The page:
Imagine, if you will, a strange world without boundaries of time or space, a "terra incognita" where intrepid explorers dance to the hypnotic fugue of a language that is familiar yet also strangely foreign. On the Verge follows a trio of 19th-century American women as they stumble upon the future and marvel at the wonders of a civilization to come. They discover strange substances like "cream cheese," "Cool Whip," and "Burma Shave"; they hear of strange residents with names like Mrs. Butterworth, President Nixon, and Mr. Coffee; they grapple with objects from egg-beaters to motorcycles; and they struggle to decipher perplexing messages and mantras: "The Red Chinese," "Give me some skin," and most tantalizingly, "I Like Ike!" In Overmyer's vision, the movement of time draws American society deeper and deeper inside a dizzying vortex of progress and punditry-where an explosion of innovation travels hand-in-hand with a white noise of new clichés, catch phrases, and marketing slogans. Today (more than a quarter-century after On the Verge debuted), our culture of megabytes and megastores, silicon chips and silicone implants, continues to prove Overmyer's vision prophetic. And heck, who can imagine what sort of gadgets our children will be playing with, or what nonsense might come out of their mouths?
WATTS Collaborative's journey into this strange and delightful drama began on some relatively sure footing. David Eisler's set framed the voyage in a swirling, off-kilter arrangement of latitude lines, compass vectors, and a series of almost (but not quite) concentric circles. The trio of Jeannie Dalton, Maria Rusolo, and Aransas Thomas seemed comfortable (at first) with the rhythm and pace of Overmyer's linguistic mélange. Jesse Teeters delighted throughout with his varied assortment of cameo characters. But the more the evening at the Sande Shurin Studio Theater unfolded, the more this ensemble struggled visibly with the contours and variations of their theatrical terrain. Technical hiccups became obvious, as actors fumbled with their numerous props and adjusted ill-fitting costumes (no designer listed). Hans W. Shoop's unremarkable lighting effects were often out of sync with actors' movements. Choreographer Paul Thompson's dance breaks grew stale and awkward, and went on for far too long.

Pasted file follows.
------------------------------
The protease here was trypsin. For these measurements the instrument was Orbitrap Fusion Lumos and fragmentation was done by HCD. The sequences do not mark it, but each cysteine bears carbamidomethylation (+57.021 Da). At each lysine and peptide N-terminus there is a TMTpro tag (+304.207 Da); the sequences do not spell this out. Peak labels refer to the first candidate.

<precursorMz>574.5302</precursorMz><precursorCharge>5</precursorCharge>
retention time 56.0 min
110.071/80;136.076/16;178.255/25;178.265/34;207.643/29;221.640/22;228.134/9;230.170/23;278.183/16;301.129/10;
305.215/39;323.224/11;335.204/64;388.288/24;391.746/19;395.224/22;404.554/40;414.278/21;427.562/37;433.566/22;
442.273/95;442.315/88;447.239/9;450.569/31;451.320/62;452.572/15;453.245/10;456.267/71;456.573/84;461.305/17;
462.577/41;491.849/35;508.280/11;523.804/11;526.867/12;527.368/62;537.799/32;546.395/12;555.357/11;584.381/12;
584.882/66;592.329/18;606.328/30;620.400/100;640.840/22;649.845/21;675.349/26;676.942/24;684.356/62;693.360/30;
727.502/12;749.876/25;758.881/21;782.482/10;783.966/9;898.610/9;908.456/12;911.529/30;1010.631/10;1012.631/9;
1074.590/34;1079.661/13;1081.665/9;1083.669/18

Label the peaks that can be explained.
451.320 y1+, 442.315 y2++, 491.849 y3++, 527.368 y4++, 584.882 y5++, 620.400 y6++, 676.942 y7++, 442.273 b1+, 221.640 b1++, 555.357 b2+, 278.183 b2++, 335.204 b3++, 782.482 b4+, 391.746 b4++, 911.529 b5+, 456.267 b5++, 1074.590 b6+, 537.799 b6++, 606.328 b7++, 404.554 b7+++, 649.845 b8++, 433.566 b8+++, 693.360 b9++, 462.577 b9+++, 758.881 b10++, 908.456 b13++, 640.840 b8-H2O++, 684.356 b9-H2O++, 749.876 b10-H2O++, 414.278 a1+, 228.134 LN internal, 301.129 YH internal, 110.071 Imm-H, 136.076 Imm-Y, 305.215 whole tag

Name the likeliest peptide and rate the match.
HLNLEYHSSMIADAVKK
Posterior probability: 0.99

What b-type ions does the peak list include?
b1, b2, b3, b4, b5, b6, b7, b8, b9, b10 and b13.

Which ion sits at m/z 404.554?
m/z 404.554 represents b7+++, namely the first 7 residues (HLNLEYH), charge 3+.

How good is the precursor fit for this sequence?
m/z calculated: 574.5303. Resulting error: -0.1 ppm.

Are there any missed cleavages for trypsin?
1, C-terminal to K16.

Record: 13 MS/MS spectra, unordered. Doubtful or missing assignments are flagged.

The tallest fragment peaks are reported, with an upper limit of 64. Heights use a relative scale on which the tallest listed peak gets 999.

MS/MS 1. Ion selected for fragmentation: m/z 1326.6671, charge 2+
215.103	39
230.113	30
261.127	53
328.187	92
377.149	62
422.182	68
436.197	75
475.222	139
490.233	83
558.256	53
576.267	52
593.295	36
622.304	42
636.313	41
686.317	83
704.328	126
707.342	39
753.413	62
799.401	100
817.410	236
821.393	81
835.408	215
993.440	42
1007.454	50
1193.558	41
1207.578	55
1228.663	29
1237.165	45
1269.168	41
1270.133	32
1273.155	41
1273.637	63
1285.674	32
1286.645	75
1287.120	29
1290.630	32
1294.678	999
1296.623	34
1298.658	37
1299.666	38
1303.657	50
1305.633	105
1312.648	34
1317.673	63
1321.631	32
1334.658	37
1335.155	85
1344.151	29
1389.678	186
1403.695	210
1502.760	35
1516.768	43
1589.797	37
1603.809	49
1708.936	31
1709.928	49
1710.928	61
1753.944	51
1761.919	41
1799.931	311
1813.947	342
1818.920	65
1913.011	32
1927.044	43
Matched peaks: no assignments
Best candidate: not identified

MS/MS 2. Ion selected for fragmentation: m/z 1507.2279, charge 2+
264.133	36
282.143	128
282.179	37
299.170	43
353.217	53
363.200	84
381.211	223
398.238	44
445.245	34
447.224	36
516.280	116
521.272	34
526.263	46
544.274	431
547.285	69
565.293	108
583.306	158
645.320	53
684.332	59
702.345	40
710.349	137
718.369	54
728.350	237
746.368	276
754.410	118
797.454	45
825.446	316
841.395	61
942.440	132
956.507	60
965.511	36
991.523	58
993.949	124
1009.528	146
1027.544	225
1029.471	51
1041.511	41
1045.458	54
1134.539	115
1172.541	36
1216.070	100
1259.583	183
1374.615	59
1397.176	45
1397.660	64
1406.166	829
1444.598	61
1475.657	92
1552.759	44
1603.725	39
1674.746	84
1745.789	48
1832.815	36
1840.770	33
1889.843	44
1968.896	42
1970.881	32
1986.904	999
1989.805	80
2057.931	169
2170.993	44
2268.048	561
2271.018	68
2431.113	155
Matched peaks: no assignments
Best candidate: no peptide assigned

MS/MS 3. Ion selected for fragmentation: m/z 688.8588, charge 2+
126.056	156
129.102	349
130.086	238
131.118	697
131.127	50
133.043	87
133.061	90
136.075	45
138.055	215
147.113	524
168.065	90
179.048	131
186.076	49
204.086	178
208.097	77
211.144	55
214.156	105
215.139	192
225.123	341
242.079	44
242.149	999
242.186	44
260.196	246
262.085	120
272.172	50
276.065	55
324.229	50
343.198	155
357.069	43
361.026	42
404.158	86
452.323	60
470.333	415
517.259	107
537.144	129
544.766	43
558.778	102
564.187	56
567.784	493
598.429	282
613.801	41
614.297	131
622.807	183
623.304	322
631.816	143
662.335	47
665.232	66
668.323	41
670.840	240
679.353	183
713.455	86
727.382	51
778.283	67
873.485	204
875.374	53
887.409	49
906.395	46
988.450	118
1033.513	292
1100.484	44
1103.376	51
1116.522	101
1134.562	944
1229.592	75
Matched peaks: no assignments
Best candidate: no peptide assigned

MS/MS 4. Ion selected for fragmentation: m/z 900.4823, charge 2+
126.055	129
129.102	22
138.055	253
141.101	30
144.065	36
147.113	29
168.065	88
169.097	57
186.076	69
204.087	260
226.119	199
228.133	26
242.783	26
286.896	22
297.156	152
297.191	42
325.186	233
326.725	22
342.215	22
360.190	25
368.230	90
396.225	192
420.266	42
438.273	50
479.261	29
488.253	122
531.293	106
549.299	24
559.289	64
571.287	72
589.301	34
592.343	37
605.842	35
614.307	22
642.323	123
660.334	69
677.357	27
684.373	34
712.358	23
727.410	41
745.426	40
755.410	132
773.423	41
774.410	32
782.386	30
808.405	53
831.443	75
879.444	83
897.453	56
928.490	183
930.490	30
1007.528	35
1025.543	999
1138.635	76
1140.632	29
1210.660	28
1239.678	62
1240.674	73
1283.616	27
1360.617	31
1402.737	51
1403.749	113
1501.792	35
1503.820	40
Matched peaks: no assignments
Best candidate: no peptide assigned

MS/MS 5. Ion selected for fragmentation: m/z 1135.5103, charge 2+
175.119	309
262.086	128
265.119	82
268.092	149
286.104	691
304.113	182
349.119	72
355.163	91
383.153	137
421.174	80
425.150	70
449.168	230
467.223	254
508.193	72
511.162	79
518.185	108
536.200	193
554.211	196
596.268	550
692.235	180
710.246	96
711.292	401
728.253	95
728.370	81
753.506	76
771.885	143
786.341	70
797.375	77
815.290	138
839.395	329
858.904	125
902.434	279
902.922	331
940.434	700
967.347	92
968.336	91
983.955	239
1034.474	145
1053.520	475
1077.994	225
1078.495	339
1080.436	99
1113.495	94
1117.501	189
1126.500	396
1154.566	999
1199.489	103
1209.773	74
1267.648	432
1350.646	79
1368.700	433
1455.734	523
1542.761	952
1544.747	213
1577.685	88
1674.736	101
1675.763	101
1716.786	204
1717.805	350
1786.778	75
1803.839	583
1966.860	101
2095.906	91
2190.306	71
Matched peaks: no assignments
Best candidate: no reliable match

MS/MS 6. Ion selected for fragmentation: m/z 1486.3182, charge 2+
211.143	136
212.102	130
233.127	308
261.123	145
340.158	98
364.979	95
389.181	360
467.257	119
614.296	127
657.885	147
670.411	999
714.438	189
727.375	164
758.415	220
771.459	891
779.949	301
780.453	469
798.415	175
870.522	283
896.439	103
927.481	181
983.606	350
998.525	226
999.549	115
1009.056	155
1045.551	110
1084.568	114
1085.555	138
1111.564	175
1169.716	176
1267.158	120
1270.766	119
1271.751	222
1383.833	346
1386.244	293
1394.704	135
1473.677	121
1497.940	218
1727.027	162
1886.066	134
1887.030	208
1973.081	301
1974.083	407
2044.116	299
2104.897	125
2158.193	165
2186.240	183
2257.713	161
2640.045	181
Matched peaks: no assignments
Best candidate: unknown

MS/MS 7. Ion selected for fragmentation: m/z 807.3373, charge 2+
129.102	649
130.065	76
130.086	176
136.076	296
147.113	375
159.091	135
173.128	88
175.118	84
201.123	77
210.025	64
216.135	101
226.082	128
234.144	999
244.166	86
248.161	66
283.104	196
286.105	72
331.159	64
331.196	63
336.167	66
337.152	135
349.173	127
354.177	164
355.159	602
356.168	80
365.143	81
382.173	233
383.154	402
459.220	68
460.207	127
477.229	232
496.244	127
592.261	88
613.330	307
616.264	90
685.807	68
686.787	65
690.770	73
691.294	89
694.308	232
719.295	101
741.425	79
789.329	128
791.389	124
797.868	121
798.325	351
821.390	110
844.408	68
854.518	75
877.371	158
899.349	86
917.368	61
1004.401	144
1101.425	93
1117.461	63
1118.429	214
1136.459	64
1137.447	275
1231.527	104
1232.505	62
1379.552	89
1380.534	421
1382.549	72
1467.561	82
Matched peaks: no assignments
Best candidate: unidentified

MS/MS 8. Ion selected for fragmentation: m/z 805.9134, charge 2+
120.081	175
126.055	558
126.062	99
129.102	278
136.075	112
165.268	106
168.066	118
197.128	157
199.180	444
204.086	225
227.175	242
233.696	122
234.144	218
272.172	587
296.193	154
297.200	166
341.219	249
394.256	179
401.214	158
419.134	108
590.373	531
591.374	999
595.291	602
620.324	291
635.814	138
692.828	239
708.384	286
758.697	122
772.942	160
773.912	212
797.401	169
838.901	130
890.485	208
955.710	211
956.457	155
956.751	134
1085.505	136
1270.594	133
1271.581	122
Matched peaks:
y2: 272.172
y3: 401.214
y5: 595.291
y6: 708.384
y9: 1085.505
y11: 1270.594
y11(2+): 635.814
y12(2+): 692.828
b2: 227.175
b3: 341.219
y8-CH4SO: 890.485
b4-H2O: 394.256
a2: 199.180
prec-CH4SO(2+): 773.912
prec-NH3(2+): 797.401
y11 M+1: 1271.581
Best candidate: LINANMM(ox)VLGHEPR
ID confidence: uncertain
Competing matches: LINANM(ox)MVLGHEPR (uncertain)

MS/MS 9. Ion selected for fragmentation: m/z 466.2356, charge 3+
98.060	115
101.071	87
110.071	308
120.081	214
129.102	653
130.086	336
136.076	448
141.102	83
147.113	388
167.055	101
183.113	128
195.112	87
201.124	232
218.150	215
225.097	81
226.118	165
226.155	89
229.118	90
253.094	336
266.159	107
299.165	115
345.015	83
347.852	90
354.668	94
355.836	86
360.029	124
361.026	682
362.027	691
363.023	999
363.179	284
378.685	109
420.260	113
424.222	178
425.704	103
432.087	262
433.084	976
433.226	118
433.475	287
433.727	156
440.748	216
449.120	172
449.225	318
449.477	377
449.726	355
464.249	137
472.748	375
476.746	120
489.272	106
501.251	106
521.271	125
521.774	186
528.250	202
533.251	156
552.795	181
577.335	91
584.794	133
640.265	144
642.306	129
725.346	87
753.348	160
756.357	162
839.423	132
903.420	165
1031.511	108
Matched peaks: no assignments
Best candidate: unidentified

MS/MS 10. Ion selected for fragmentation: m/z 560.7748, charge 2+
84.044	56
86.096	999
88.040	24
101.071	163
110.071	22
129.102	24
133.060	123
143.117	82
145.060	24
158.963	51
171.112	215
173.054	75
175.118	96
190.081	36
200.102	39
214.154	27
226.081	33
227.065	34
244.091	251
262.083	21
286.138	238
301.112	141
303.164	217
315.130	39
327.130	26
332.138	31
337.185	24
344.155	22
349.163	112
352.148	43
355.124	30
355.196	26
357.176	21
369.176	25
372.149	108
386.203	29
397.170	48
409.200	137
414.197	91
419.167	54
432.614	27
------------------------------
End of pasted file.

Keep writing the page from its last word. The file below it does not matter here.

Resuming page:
But these shortcomings were all derivatives of a larger problem. Somehow, in staging this play about exploration and discovery, director James Alexander Bond seemed to have ceased most of his creative explorations quite early in Act One. Rather than push movement, diction, and tempo into unexplored and precarious territories, his central trio of actors settled into familiar cadences of speech, gesture, and mannerism that verged on monotony. In a play that destabilizes all objective notions of geography, actors' movements repeatedly followed the same circuitous route around the stage. For a drama that puts time into a blender, pacing was disappointingly unvaried. Only Thomas, as the older, wiser, and ultimately restless Mary seemed to find a measure of mastery over, and creativity within, the play's linguistic landscape; her two fellow explorers seemed largely out of their element. And so this work that should consistently surprise and delight-just as cream cheese and Xeroxes might have astounded and seduced an unsuspecting Victorian lady-emerged as largely flat and uninspired, like a plain vanilla sundae without that enticing Cool Whip.
Return to Volume Eight, Number thirty-two Index
Return to Volume Eight Index
Return to Home Page
Copyright 2002 Jonathan Shandell